But today I want to introduce you to a smaller, but no less visit-worthy part of Michigan: the Leelanau Peninsula.
Located just to the northwest of Traverse City, the Leelanau Peninsula is the “little finger” in the mitten that is the state of Michigan. It's not a particularly large place, only extending about 30 miles into Lake Michigan, but it sure packs a punch in terms of all the cool things you can see and do there.
I spent a day exploring this little slice of the Midwest last year during my fall road trip around Michigan with my husband Elliot. We found the peninsula to be the perfect place to spend a day while in the Traverse City region, and so I decided I would share all the cool things we found there with you!
Since this peninsula is fairly small, you can easily tick off all the highlights in just one well-planned day.
A quick historical note
The Leelanau Peninsula was “discovered” by white settlers in the mid-1800s, but of course we all know the land was inhabited by indigenous peoples long before that. The Anishinaabeg peoples inhabited this region of northern Michigan, and saw in it the same things the pioneers did: natural resources and good fishing grounds.
The peninsula is still home to the Grand Traverse Band of Ottawa and Chippewa Indians; the Grand Traverse Reservation is located near the town of Peshawbestown.
It's always good to know a bit about whose ancestral land you're on while exploring a new place. To learn more about this area's indigenous history, you can visit the Eyaawing Museum and Cultural Center near Peshawbestown. The band also hosts the Peshawbestown Pow Wow (their name, not mine) each August.
The best things to do on the Leelanau Peninsula
If you're just glancing at a map of the Leelanau Peninsula and thinking that it doesn't really look big enough to dedicate a whole day to… well, think again! There's so much to do here, from climbing sand dunes to visiting lighthouses to going wine tasting at some of the best wineries in Michigan.
Here are my top picks of things to do on the Leelanau Peninsula:
1. Visit Sleeping Bear dunes
Located at the far southwest end of the peninsula, Sleeping Bear Dunes National Lakeshore is an absolute must-visit. This National Park Service-managed area is incredible, and will make you feel like you're somewhere that's definitely not Michigan.
Sitting right on the shore of Lake Michigan, this lakeshore comprises a couple driving/hiking routes, beautiful viewpoints out over the lake, and of course some sand dunes.
The top things to do at Sleeping Bear include driving the short Pierce Stocking Scenic Drive and stopping at all the viewpoints, and climbing a dune or two at the Dune Climb area.
There are also a few longer hiking trails, as well as the Sleeping Bear Point Coast Guard Station Maritime Museum and Glen Haven Village, the latter of which is a preserved historical village with educational programs.
There is an entry fee into Sleeping Bear Dunes, which is currently $25 per car. But if you have a National Parks Pass, entry is free (well, included in your annual pass).
2. Follow the wine trail
Did you know that Michigan is an emerging wine-producing area? Well, it is, and the Leelanau Peninsula is one of five American Viticultural Areas (AVA) in Michigan.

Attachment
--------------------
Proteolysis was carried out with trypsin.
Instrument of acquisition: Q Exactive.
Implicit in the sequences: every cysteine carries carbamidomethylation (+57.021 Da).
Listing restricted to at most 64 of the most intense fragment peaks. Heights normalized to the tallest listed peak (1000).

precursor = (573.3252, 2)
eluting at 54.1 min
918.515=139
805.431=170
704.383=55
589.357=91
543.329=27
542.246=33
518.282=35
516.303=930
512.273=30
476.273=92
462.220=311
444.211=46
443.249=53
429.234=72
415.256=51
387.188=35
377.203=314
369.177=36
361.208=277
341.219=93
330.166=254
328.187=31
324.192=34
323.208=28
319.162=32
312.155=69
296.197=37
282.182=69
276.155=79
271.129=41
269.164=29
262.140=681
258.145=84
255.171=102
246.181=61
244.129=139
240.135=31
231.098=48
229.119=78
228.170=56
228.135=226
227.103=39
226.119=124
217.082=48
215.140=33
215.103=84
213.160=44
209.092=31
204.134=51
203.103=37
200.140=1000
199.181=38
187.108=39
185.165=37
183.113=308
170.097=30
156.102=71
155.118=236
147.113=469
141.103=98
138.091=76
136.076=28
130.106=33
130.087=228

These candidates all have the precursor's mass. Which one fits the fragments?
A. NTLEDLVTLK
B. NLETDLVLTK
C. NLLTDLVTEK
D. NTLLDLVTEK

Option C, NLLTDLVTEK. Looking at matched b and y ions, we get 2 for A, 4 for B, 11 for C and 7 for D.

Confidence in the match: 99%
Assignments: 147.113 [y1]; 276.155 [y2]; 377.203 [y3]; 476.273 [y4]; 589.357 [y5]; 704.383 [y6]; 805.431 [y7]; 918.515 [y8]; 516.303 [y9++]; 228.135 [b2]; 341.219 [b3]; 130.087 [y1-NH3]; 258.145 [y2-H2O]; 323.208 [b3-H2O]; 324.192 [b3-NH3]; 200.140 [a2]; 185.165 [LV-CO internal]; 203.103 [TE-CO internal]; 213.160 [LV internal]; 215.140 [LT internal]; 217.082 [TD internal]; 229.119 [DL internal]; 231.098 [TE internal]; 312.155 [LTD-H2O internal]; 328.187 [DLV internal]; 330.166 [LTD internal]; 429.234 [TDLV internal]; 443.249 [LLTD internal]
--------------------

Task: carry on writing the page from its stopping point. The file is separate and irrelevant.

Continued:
The Leelanau Peninsula sits on the 45th parallel, which is the same parallel that runs through famous wine regions like the Rhone Valley and Bordeaux in France. Michigan is known for colder winters than its European counterparts, but the proximity of Lake Michigan helps temper the cold snaps and makes for an excellent spot to grow cool-climate grapes.
This wine region is known especially for its whites (especially Rieslings), but you'll also find sparkling wine, ice wine, and all sorts of other interesting things.
The Leelanau Peninsula Wine Trail comprises 25 different wineries divided up into three “loops.” You could easily spend several days traversing this wine trail and still not visit every single tasting room or vineyard!
Elliot and I stopped at a handful of Leelanau wineries during our road trip, and I'm convinced you really can't go wrong!
A few that are most-recommended include:
- Blustone Vineyards (Northern Peninsula Loop) – With a contemporary tasting room set up on a hill, this winery offers some of the best views out over vineyards and orchards.
- Leelanau Wine Cellars (Northern Peninsula Loop) – With a tasting room right on the water, this winery is especially known for the spiced wines (called “Witches Brew”) that they make during the fall and serve up hot!
- 45 North Vineyard & Winery (Northern Peninsula Loop) – Set right on that 45th parallel, this winery makes both red and white wines, along with several fruit wines and dessert wines.
- Mawby (Grand Traverse Bay Loop) – If it's sparkling wines you love, then you can't go wrong at Mawby. They stopped producing still wines 20+ years ago and now focus exclusively on bubbly.
- Black Star Farms (Grand Traverse Bay Loop) – This 160-acre winery estate has multiple tastings rooms, a cafe, a lovely terrace, and more on site. Along with wines, Black Star also has a distillery and makes some unique fruit brandies.
And if you want to visit multiple wineries in one day but don't want to have to limit your wine consumption? There's this winery tour run by Magic Shuttle Bus that will drive you around to some of the more popular wineries on the peninsula! (Book a Leelanau winery tour here.)